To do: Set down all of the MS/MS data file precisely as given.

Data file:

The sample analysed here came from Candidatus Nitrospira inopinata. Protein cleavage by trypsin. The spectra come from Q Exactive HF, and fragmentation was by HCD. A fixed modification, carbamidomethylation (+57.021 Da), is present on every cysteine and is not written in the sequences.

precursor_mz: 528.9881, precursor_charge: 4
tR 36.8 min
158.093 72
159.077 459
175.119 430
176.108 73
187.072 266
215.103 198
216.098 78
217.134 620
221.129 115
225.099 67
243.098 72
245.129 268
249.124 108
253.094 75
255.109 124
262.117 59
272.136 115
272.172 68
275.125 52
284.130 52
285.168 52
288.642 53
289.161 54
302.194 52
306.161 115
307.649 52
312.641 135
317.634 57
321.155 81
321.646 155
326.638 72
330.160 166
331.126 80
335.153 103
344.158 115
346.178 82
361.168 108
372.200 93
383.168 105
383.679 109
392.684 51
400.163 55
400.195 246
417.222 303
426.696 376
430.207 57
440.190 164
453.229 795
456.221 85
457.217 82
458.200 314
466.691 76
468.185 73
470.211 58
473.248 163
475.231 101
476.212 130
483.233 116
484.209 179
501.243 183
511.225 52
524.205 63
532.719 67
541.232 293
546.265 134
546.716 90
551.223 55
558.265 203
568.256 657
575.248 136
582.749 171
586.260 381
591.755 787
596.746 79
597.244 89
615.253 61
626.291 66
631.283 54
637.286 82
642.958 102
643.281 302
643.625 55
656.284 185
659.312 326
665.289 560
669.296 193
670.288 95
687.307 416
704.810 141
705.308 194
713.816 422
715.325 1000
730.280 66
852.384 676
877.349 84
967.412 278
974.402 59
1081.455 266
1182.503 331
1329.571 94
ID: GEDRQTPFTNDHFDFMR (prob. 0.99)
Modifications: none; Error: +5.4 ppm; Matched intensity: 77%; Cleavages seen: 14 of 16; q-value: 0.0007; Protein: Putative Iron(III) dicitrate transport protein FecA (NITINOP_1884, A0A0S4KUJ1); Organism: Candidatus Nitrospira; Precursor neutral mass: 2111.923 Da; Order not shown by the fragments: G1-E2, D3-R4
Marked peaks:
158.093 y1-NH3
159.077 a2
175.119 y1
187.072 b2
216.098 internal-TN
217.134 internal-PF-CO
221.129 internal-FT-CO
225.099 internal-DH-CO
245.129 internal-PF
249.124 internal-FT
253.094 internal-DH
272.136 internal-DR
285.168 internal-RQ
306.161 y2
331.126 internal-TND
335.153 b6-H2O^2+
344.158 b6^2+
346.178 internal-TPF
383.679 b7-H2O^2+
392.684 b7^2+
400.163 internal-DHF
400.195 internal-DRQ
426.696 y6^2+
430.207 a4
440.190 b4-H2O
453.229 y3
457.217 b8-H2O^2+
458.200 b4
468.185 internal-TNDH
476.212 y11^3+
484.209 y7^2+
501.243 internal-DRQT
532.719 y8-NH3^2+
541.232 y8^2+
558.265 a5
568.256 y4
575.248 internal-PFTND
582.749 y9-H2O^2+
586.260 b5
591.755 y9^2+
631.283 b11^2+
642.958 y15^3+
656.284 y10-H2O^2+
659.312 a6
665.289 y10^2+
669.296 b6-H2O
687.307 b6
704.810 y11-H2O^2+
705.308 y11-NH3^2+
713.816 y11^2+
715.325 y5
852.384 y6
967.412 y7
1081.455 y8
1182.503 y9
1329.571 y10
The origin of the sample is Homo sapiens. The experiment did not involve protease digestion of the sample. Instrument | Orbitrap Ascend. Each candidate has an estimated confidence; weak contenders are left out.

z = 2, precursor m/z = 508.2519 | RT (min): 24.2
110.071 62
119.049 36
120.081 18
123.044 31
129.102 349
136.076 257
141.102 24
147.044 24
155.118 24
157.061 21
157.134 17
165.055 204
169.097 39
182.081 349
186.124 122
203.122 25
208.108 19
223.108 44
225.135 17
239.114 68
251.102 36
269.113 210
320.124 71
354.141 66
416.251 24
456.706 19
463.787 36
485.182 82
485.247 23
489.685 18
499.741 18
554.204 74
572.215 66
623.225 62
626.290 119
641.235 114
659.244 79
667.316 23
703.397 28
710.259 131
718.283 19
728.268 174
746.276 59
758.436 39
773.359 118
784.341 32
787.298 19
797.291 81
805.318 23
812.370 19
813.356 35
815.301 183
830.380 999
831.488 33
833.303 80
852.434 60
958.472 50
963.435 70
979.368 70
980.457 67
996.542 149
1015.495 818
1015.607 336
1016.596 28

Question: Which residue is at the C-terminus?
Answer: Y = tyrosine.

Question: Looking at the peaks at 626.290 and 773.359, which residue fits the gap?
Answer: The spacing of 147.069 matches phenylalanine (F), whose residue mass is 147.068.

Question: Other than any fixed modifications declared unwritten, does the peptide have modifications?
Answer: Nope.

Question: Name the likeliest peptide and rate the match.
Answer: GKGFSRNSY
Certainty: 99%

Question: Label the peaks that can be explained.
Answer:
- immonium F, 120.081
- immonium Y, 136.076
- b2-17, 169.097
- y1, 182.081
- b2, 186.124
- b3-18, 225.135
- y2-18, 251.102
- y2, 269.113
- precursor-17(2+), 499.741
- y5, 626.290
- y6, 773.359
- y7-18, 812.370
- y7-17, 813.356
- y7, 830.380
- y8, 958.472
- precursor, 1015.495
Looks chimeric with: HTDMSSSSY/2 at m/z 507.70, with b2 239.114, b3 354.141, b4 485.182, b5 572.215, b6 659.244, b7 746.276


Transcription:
The sample analysed here came from Candidatus Nitrospira inopinata. Protein cleavage by trypsin. The spectra come from Q Exactive HF, and fragmentation was by HCD. A fixed modification, carbamidomethylation (+57.021 Da), is present on every cysteine and is not written in the sequences.

precursor_mz: 528.9881, precursor_charge: 4
tR 36.8 min
158.093 72
159.077 459
175.119 430
176.108 73
187.072 266
215.103 198
216.098 78
217.134 620
221.129 115
225.099 67
243.098 72
245.129 268
249.124 108
253.094 75
255.109 124
262.117 59
272.136 115
272.172 68
275.125 52
284.130 52
285.168 52
288.642 53
289.161 54
302.194 52
306.161 115
307.649 52
312.641 135
317.634 57
321.155 81
321.646 155
326.638 72
330.160 166
331.126 80
335.153 103
344.158 115
346.178 82
361.168 108
372.200 93
383.168 105
383.679 109
392.684 51
400.163 55
400.195 246
417.222 303
426.696 376
430.207 57
440.190 164
453.229 795
456.221 85
457.217 82
458.200 314
466.691 76
468.185 73
470.211 58
473.248 163
475.231 101
476.212 130
483.233 116
484.209 179
501.243 183
511.225 52
524.205 63
532.719 67
541.232 293
546.265 134
546.716 90
551.223 55
558.265 203
568.256 657
575.248 136
582.749 171
586.260 381
591.755 787
596.746 79
597.244 89
615.253 61
626.291 66
631.283 54
637.286 82
642.958 102
643.281 302
643.625 55
656.284 185
659.312 326
665.289 560
669.296 193
670.288 95
687.307 416
704.810 141
705.308 194
713.816 422
715.325 1000
730.280 66
852.384 676
877.349 84
967.412 278
974.402 59
1081.455 266
1182.503 331
1329.571 94
ID: GEDRQTPFTNDHFDFMR (prob. 0.99)
Modifications: none; Error: +5.4 ppm; Matched intensity: 77%; Cleavages seen: 14 of 16; q-value: 0.0007; Protein: Putative Iron(III) dicitrate transport protein FecA (NITINOP_1884, A0A0S4KUJ1); Organism: Candidatus Nitrospira; Precursor neutral mass: 2111.923 Da; Order not shown by the fragments: G1-E2, D3-R4
Marked peaks:
158.093 y1-NH3
159.077 a2
175.119 y1
187.072 b2
216.098 internal-TN
217.134 internal-PF-CO
221.129 internal-FT-CO
225.099 internal-DH-CO
245.129 internal-PF
249.124 internal-FT
253.094 internal-DH
272.136 internal-DR
285.168 internal-RQ
306.161 y2
331.126 internal-TND
335.153 b6-H2O^2+
344.158 b6^2+
346.178 internal-TPF
383.679 b7-H2O^2+
392.684 b7^2+
400.163 internal-DHF
400.195 internal-DRQ
426.696 y6^2+
430.207 a4
440.190 b4-H2O
453.229 y3
457.217 b8-H2O^2+
458.200 b4
468.185 internal-TNDH
476.212 y11^3+
484.209 y7^2+
501.243 internal-DRQT
532.719 y8-NH3^2+
541.232 y8^2+
558.265 a5
568.256 y4
575.248 internal-PFTND
582.749 y9-H2O^2+
586.260 b5
591.755 y9^2+
631.283 b11^2+
642.958 y15^3+
656.284 y10-H2O^2+
659.312 a6
665.289 y10^2+
669.296 b6-H2O
687.307 b6
704.810 y11-H2O^2+
705.308 y11-NH3^2+
713.816 y11^2+
715.325 y5
852.384 y6
967.412 y7
1081.455 y8
1182.503 y9
1329.571 y10
The origin of the sample is Homo sapiens. The experiment did not involve protease digestion of the sample. Instrument | Orbitrap Ascend. Each candidate has an estimated confidence; weak contenders are left out.

z = 2, precursor m/z = 508.2519 | RT (min): 24.2
110.071 62
119.049 36
120.081 18
123.044 31
129.102 349
136.076 257
141.102 24
147.044 24
155.118 24
157.061 21
157.134 17
165.055 204
169.097 39
182.081 349
186.124 122
203.122 25
208.108 19
223.108 44
225.135 17
239.114 68
251.102 36
269.113 210
320.124 71
354.141 66
416.251 24
456.706 19
463.787 36
485.182 82
485.247 23
489.685 18
499.741 18
554.204 74
572.215 66
623.225 62
626.290 119
641.235 114
659.244 79
667.316 23
703.397 28
710.259 131
718.283 19
728.268 174
746.276 59
758.436 39
773.359 118
784.341 32
787.298 19
797.291 81
805.318 23
812.370 19
813.356 35
815.301 183
830.380 999
831.488 33
833.303 80
852.434 60
958.472 50
963.435 70
979.368 70
980.457 67
996.542 149
1015.495 818
1015.607 336
1016.596 28

Question: Which residue is at the C-terminus?
Answer: Y = tyrosine.

Question: Looking at the peaks at 626.290 and 773.359, which residue fits the gap?
Answer: The spacing of 147.069 matches phenylalanine (F), whose residue mass is 147.068.

Question: Other than any fixed modifications declared unwritten, does the peptide have modifications?
Answer: Nope.

Question: Name the likeliest peptide and rate the match.
Answer: GKGFSRNSY
Certainty: 99%

Question: Label the peaks that can be explained.
Answer:
- immonium F, 120.081
- immonium Y, 136.076
- b2-17, 169.097
- y1, 182.081
- b2, 186.124
- b3-18, 225.135
- y2-18, 251.102
- y2, 269.113
- precursor-17(2+), 499.741
- y5, 626.290
- y6, 773.359
- y7-18, 812.370
- y7-17, 813.356
- y7, 830.380
- y8, 958.472
- precursor, 1015.495
Looks chimeric with: HTDMSSSSY/2 at m/z 507.70, with b2 239.114, b3 354.141, b4 485.182, b5 572.215, b6 659.244, b7 746.276